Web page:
It is also true that Jeff Young had to go to Holland to get funding for a psychotherapy outcome study of schema therapy.

Another person commenting accused me of "whining" about the CBT mafia because I mentioned that I was blocked by them from getting research funding.
Still another thing that I was accused of doing was denigrating psychotherapy research in general, which is also something I did not do.  I had merely opined that the CBT people were over-selling the strength of their research results. 

Critics immediately jumped into my favorite form of sophistry: circular reasoning.  They basically made the point that because cognitive therapy was scientifically proven (not!), money should not be wasted on studying other paradigms!  In other words, why do we need more studies when we're already convinced.
Many of the critics also seemed to be saying that CBT was some sort of monolithic entity and did not acknowledge that there are several sub-schools of CBT which all approach patients differently  and which argue among themselves about who is right.  There is ACT, REBT, DBT, and schema therapy, to name but a few.  Schema therapy in particular is quite unlike the original form of cognitive therapy, as it not only looks at the developmental origins of so-called irrational ideas but sees the origins as central to the actual therapy.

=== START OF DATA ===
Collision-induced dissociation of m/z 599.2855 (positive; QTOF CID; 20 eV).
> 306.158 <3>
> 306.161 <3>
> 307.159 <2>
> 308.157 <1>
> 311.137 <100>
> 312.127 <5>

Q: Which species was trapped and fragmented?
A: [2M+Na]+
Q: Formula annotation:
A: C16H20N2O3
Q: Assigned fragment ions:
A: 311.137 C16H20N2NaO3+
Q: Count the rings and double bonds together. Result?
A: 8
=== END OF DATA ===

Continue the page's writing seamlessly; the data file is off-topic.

At least one critic went on to accuse me of being unscientific because I was not using CBT therapy exclusively with my patients, as well as being possibly unethical because I used "unscientific" treatments:  “It is also clear you practice a therapy with no established evidence base. An eclectic mix that where you've picked and chosen what you like from different schools without the package being subject to evaluation. Overall this sounds like deeply unethical (and potentially dangerous) clinical practice.”
Oh, like that isn't what all therapists do - including CBT therapists who pick and choose from a multitude of CBT interventions based on their experience and preferences and the patient in front of them without having their "whole package" subject to evaluation. Of course, by the critic's reasoning, the originators of all the CBT techniques were all unethical because they undoubtedly tried them out on patients before packaging them for outcome studies.